The standards that can be used depend on the severity of the charge.
There is no such thing as a “non-detainable” offense under the new law, despite misinformation that’s been spread by conservative outlets online. However, there are probation-eligible charges such as second-degree murder, arson and aggravated battery where, as written, judges would only be able to order pretrial detention if prosecutors can prove the defendant is a flight risk or in violation of their parole or probation.
This, among other issues, has raised concerns from Republicans and a number of state’s attorneys about the law’s impact when it takes effect in January.
The situation also displays the nuances, confusion and, at times, lack of clarity in the law’s language that may need to be cleaned up before it takes effect. Some changes will likely come in the legislature’s veto session this November.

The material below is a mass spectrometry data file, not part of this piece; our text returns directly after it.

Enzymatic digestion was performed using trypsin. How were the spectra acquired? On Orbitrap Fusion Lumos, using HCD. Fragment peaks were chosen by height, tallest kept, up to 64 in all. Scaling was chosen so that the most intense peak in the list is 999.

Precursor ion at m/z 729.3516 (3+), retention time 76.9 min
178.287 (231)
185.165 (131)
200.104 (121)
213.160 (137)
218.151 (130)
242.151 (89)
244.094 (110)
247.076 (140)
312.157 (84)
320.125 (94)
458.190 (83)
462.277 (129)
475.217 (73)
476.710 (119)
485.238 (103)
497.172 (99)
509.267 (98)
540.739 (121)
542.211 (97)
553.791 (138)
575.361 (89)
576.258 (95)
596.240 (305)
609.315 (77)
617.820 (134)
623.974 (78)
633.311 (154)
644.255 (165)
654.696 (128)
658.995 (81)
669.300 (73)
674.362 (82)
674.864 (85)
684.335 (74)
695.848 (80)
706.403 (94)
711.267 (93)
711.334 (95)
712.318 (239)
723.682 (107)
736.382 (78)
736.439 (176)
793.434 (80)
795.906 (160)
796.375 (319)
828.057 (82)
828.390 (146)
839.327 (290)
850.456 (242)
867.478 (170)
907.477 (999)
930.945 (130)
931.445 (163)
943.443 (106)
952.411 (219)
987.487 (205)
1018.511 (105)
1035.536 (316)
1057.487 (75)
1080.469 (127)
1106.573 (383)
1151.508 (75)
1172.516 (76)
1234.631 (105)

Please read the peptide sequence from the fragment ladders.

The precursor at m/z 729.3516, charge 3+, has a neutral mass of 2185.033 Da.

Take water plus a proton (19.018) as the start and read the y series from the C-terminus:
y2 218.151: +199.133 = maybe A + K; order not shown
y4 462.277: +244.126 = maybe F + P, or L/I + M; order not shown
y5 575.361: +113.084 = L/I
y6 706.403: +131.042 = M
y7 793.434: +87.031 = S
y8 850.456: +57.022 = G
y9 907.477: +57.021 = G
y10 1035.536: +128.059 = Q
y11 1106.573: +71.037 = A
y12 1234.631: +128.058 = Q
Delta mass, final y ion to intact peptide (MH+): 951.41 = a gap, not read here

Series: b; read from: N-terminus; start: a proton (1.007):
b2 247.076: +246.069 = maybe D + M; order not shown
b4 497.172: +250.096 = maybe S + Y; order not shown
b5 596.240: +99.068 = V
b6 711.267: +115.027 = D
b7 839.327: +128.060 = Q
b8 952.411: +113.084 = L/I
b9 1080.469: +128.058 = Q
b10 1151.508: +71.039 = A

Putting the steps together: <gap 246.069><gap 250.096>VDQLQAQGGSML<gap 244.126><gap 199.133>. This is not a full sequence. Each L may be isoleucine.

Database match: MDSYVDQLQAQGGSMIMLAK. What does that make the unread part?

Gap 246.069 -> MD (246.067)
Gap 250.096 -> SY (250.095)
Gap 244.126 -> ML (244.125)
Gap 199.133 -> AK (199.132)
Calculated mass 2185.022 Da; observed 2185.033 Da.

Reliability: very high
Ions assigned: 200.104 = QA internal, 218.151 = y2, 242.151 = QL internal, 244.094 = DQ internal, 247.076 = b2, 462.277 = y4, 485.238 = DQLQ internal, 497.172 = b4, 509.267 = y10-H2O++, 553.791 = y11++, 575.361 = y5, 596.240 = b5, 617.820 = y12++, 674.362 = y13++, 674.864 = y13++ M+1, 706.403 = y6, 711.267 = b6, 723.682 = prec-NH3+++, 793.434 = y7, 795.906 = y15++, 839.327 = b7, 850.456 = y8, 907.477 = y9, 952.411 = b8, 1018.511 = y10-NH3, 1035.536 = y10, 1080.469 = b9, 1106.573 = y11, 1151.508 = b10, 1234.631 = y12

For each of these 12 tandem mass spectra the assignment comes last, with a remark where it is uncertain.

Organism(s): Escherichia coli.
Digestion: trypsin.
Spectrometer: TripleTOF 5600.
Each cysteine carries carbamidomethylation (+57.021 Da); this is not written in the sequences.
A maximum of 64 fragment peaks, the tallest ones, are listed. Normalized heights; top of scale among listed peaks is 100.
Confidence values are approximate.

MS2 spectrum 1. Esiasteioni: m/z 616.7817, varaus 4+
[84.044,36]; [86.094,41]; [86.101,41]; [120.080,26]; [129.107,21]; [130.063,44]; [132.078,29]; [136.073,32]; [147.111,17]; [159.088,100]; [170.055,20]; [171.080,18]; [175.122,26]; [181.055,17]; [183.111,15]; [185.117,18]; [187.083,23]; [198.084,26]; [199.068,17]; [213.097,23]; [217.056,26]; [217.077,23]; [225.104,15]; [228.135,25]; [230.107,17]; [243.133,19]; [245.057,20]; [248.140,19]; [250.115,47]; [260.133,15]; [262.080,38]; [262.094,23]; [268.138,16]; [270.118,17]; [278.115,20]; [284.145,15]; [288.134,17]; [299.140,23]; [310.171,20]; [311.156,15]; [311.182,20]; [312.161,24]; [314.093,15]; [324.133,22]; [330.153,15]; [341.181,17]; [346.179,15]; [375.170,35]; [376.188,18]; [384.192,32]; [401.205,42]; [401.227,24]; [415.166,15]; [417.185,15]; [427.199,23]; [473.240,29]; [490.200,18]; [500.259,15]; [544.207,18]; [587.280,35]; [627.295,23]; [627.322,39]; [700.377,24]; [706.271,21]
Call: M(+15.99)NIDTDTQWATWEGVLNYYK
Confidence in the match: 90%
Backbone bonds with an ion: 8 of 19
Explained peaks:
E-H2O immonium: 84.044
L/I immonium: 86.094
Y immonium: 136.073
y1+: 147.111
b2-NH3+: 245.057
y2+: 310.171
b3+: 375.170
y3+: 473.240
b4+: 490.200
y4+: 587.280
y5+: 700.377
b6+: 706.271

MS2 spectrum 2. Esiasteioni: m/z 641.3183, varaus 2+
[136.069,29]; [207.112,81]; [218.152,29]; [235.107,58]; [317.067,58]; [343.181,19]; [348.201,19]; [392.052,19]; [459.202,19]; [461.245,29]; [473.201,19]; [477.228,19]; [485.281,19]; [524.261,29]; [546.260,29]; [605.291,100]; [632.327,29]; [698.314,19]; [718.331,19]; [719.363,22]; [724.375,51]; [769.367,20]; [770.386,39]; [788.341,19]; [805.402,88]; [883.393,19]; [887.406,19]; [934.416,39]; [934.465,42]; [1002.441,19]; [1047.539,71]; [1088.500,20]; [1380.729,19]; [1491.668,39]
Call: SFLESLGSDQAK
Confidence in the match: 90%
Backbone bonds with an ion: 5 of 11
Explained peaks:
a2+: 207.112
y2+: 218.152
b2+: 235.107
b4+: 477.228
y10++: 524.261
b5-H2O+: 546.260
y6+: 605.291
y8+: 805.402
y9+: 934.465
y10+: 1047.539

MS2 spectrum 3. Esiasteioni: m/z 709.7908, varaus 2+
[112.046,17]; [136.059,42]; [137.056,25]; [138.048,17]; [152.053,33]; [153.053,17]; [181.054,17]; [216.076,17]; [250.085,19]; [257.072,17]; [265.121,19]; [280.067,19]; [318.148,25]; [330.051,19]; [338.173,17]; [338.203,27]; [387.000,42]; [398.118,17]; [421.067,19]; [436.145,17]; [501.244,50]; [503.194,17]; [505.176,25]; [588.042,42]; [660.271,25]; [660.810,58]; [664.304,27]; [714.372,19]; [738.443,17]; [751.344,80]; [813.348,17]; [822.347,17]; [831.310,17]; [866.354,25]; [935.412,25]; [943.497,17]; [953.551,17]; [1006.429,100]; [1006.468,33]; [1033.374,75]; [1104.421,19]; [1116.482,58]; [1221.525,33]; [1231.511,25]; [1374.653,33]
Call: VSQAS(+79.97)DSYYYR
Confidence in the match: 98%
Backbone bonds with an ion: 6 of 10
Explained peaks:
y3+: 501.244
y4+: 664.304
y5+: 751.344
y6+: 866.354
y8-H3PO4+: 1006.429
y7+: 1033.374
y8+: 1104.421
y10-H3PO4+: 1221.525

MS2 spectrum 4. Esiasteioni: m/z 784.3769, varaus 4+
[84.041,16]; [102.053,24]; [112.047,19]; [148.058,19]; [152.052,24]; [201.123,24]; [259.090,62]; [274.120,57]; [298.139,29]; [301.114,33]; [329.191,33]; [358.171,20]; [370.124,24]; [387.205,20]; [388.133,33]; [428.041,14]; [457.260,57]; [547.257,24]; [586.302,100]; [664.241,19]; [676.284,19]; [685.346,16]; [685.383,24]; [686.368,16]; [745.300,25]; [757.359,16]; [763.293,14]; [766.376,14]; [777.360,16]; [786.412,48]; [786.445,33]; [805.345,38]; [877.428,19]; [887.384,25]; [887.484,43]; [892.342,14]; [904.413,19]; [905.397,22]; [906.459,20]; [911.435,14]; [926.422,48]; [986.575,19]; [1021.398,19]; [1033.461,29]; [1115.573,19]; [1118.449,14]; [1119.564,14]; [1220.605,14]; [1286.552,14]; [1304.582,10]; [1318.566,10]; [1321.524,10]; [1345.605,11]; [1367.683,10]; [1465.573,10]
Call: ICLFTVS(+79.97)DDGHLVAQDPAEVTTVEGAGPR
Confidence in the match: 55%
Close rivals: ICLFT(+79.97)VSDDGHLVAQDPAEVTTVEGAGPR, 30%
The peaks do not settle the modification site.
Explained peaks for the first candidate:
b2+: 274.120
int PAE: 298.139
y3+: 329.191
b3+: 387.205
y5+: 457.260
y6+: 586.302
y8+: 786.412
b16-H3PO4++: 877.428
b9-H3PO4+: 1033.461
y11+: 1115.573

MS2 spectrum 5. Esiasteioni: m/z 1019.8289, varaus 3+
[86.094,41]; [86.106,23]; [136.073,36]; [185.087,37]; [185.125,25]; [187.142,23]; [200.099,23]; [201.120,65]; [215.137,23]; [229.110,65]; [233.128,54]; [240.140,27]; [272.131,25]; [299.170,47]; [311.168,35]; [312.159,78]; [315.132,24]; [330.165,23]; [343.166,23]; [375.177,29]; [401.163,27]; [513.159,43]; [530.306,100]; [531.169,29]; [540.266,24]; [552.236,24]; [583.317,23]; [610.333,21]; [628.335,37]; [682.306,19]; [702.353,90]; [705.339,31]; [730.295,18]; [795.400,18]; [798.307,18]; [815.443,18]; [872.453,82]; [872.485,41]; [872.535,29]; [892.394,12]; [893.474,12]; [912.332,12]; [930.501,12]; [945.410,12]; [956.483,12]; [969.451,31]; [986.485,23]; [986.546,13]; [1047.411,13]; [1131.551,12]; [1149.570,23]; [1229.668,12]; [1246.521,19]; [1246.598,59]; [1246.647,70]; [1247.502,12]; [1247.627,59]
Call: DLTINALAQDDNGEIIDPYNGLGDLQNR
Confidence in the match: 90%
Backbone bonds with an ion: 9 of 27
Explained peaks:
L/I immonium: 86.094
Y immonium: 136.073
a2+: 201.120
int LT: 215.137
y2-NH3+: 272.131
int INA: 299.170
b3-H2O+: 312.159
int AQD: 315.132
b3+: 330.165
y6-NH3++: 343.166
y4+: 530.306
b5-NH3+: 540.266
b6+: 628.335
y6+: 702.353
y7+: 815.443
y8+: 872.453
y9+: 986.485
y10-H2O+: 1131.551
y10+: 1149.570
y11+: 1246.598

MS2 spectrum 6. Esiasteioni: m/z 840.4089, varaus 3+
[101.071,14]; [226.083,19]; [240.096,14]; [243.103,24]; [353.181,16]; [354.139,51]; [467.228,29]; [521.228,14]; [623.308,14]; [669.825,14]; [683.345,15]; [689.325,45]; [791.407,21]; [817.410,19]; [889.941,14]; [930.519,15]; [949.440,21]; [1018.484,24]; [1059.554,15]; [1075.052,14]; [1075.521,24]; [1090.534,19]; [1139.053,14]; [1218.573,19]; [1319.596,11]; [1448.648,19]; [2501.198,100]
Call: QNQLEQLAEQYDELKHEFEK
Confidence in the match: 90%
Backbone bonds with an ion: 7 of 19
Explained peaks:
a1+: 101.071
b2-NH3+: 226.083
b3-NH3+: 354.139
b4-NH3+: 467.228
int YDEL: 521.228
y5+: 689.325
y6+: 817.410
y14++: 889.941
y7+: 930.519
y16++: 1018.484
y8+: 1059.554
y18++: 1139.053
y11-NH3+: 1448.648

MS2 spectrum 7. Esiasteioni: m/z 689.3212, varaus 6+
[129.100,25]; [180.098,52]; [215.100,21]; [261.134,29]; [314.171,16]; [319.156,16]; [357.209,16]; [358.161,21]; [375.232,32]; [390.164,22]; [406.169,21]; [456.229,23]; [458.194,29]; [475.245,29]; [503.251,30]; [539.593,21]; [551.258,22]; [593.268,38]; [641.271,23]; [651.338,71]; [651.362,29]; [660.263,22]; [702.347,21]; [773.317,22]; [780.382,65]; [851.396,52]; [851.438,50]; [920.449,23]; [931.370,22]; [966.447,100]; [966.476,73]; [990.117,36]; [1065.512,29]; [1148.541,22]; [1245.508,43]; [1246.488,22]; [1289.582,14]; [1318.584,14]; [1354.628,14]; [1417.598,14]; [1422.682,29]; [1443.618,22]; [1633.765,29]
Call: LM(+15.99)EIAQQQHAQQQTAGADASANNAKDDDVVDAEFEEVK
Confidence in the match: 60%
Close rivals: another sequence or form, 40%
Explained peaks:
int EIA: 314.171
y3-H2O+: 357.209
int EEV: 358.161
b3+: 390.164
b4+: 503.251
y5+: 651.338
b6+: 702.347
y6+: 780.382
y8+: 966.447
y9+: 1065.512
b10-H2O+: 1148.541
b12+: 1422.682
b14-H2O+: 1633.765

Time is short, which partially explains why the issue has been in the news as of late. But, part of it too is the rise of misinformation surrounding the law.
Some have spread misinformation about “non-detainable” offenses and have compared the law to “The Purge,” the movie about an annual holiday where all crime is legal. These claims either untrue or misleading.
Still, this rise of misinformation exposes a hard truth: This 764-page law is extensive and, at times, incredibly confusing.
Beyond the headlines of “no more cash bail” and “mandated police body cameras,” Democrats have not done an adequate job of explaining to voters what’s in the law they championed.
The mainstream news media, admittedly, has not done a great job to this point of explaining the law’s nuances either.